More recently, he’s been working as a custodian at the San Diego Natural History Museum, not the kind of work he usually likes, but it keeps him close to creatures he loves and he’s devoted to the museum, has both taught and taken occasional classes there. He owns little and spends most of his disposable income on film and better photographic equipment, most recently a new lens, which has features that will greatly improve the things he can do. Bob Parks is 57 years old and about six feet tall, lean, and brown of arm and face, from the sun — he spends as much time as possible in the field, photographing. His pictures have appeared in several publications and at the San Diego Natural History Museum as well as the San Diego Art Institute. One of his photographs was recently a finalist in a national competition and was exhibited at the Smithsonian. I never saw him wearing anything — in the field, at home, out for dinner — but a denim work shirt, jeans, boots. Outside, in the sun, he wore a hat. On a scorching summer day, we went to the field. I like saying that: We went to the field. Specifically, we went to Palomar Mountain State Park, where Parks knew we’d find butterflies, even though it wasn’t a prime time for them.
In one of our interviews, he told me about “hilltopping,” the phenomenon that hilltops, mountains, etc., are great places to find butterflies and all sorts of other insects. He described it as a kind of dating bar.
There was one other person with us: Bill Johnson, also a photographer and, briefly, a student of Parks’s. As I said, Johnson’s also a photographer, but his subjects are often inanimate, i.e., dead. He’s the manager of the Chula Vista PD Crime Lab and a forensic photographer. As his art, and for his soul, he takes splendid nature pictures and was just learning macrophotography. I have a shot of us taken at Palomar. I must say, we are quite a trio. Parks, laconic, in blue; me with binoculars around my neck and a tape recorder in my shirt pocket; and Johnson, a meticulous man, in a photographer’s safari suit, film canisters lined up in his vest. It turns out, they knew what they were doing. It turns out, most of what I thought I taped didn’t get taped because I plugged the microphone into the earphone jack.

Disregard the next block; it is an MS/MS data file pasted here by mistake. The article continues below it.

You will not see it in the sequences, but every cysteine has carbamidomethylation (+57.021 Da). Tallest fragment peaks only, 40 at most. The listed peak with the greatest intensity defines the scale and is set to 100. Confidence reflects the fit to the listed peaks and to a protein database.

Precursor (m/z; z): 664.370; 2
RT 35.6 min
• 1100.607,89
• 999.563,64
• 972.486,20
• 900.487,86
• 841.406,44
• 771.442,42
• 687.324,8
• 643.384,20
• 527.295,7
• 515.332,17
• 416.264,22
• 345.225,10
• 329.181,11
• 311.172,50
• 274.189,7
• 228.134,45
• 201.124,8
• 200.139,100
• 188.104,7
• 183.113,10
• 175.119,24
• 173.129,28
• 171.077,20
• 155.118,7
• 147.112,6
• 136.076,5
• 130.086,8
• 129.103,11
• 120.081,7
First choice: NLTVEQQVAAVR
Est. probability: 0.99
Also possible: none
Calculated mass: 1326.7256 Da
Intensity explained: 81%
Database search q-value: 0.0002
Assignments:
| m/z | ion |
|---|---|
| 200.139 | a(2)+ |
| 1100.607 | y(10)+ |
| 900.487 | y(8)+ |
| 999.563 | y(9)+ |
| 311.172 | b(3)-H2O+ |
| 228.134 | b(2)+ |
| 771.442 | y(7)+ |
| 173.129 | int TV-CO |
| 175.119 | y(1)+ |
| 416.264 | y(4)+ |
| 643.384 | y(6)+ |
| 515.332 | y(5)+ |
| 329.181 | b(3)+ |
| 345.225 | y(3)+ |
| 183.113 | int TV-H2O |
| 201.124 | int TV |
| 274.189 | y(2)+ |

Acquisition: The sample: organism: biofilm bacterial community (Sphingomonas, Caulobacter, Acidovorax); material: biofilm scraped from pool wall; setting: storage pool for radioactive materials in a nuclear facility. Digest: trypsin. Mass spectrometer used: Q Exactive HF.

As soon as we got to Palomar, we walked to a small pond with a large reed bed at one end. Parks knew we’d find butterflies there and we sure did. What would be a slight blur to me, less than one of those motes we occasionally see in our peripheral vision, he would spot and identify — giving both the popular and the scientific name and other details about it. He’d sometimes say, after he’d given a name, that he wasn’t sure if he’d pronounced it absolutely right. If I referred to him as an entomologist or a lepidopterist, as I did above, he would always correct me, remind me that he didn’t have the academic credentials to claim those professions. Ziiiiiip — an iridescent dragonfly, and crossing its flight path, the green glint of a damselfly. I ask Parks the difference. Bingo: dragonflies, also known as darning needles, have the reputation of being dangerous. They are: to smaller insects. Dragonflies rest with wings outstretched. The more delicate damselfly rests with wings held to its sides. They both lay their eggs in water, which is why there were so many of them near this pond.
We took one of the trails into the forest. I noticed a sign: Plague Warning. Since I’m a bit of a lay expert (if I am to be reincarnated, let it be as a professor of medieval history!) on the Black Plague, I took this to be a good omen. Still, I made a mental note to be sure not to feed any squirrels or other rodents, a thing I sometimes find myself doing unconsciously.
There was also a sign about rattlesnakes. This did concern me. It’s not exactly an uncommon feeling: lots of people are not nuts about snakes. I read about them. I watch that crazy Australian guy on the Nature Channel picking up the world’s deadliest and most aggressive snakes and talking sweet to them. I read somewhere that we should confront our fears. Or did I hear it in a psychiatrist’s office? Or did some pop psychologist say it? That’s how to get over this fear: I’ll just touch a snake. Fat fucking chance! Parks told me a story of lying down for a long time once in the desert, taking photographs of a lizard, and finally, he looks to his left, and just a few feet away, “within easy striking distance,” is a rattler, which was probably there all along. If that happened to me I wouldn’t need to spend years at the Maharishi University learning how to levitate: that would lift me right off the ground. I did just about step on a copperhead when I was a kid while climbing a half-assed mountain. My homeboys still claim it as the highest vertical leap they’ve ever seen. So snakes I was hoping we wouldn’t see.
We followed the trail, Parks leading the way, identifying flora as well as butterflies and other insects. We came to a flat, grassy, weedy place at the bottom of a hill. It teemed with butterflies. It’s practically impossible to photograph butterflies on the wing. When they’re feeding at a flower, imbibing fluids, one can usually approach. Ditto mating pairs. Courting pairs, however, are too frenetic. Basking or perching butterflies are approachable, but ovipositing females (a female about the business of laying eggs) are too skittish. Parks waded into the brambles carefully, slowly, one step at a time, eyeing different butterflies, planning a route, actually, to be in position to get a good shot. It’s all about timing, and angles. There’s a lot of frustration, perfect opportunities are few and may last only seconds. Parks said what one needs most is patience and knowledge, which he has gained from reading “all there is to read,” because we need to know “what the hell we’re looking at.”